There is a reason Atwood is a modern day legend. She is a force unlike to any other. She is a treasure trove of intellect and it is very evident here. This story flows with unerring force in her unique manner of writing. It is raw, it is dizzying, it is an important work, though Atwood is both intimate and distant in her voice. But, her voice always rings true.
So, come. See the other side of the coins. You will come away with your own view. You will be entertained. You will be educated. And, you will be...well, that is for you to decide. I do not merely recommend "The Penelopiad", I implore you to read it. It is the work of a master artist who toiled for us to understand or, at least, give a very differing slant. I am very pleased to have experienced it.
As Always I Wish Happy Reads to All from the Unapologetic Book Junkie 😉!
Margaret Atwood is a prolific Canadian writer whom I have regrettably never read before. I do recall seeing her work, The Blind Assassin: A Novel on the convenient dining room table of one of the Canadians that I knew in Riyadh, who read serious books, way back in the year 2000, when Atwood was awarded the Man Booker Prize for that work.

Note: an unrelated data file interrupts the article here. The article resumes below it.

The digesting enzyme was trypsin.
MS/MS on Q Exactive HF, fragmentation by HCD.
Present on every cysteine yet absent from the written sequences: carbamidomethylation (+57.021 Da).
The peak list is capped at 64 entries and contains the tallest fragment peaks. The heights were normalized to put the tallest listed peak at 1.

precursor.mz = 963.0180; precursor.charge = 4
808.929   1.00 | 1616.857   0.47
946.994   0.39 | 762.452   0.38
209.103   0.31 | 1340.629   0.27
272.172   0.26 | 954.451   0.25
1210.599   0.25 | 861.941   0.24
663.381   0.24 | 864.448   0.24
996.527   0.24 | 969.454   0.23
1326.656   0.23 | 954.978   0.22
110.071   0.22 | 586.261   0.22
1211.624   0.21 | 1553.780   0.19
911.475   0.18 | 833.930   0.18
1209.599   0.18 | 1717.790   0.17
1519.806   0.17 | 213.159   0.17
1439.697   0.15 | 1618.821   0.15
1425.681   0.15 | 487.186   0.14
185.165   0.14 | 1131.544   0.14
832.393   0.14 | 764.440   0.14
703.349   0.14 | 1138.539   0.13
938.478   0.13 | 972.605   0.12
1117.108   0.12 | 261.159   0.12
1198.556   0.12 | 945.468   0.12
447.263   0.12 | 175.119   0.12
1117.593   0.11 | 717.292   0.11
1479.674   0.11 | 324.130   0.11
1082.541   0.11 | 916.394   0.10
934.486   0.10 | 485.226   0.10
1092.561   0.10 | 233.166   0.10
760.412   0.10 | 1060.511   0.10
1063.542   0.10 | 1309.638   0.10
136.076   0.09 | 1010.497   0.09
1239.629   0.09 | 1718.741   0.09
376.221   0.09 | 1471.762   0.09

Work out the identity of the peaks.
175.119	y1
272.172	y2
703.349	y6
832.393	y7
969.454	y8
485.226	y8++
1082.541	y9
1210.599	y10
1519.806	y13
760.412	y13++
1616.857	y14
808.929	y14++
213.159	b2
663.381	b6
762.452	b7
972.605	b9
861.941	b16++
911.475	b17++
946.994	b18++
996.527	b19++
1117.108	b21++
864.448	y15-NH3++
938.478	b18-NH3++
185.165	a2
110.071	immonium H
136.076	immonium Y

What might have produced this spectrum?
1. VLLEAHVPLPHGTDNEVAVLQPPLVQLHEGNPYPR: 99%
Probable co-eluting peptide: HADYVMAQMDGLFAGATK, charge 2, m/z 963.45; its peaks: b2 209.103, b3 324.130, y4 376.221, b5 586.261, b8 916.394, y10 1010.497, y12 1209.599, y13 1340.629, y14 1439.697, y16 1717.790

Sure, the focus has always been on the soldier, Odysseus, who went away to a foreign war, took a long time to get back home due to numerous pleasant and unpleasant distractions, and received the classic “bad homecoming” when he arrived. With a bit of gender-empathy, it was only natural for Atwood to reflect upon that “ever-faithful” wife, as well, as the author says, the fate of the 12 maids that Odysseus hanged – the “collateral damage.”
In the introduction, Atwood calls her work an “echo” to the sixth power… an “echo of an echo of…” etc. First, you had the original event… the siege of Troy, somewhere in the 12th or 13th century BCE. Then you have Homer’s telling of the story, some four centuries later… Atwood says: “Penelope is perhaps the first desperate housewife to appear in art.” Atwood’s “Penelopiad” is a play, an additional four “echoes” later, that was first performed at The Swan Theatre, Stratford-upon-Avon, in 2007.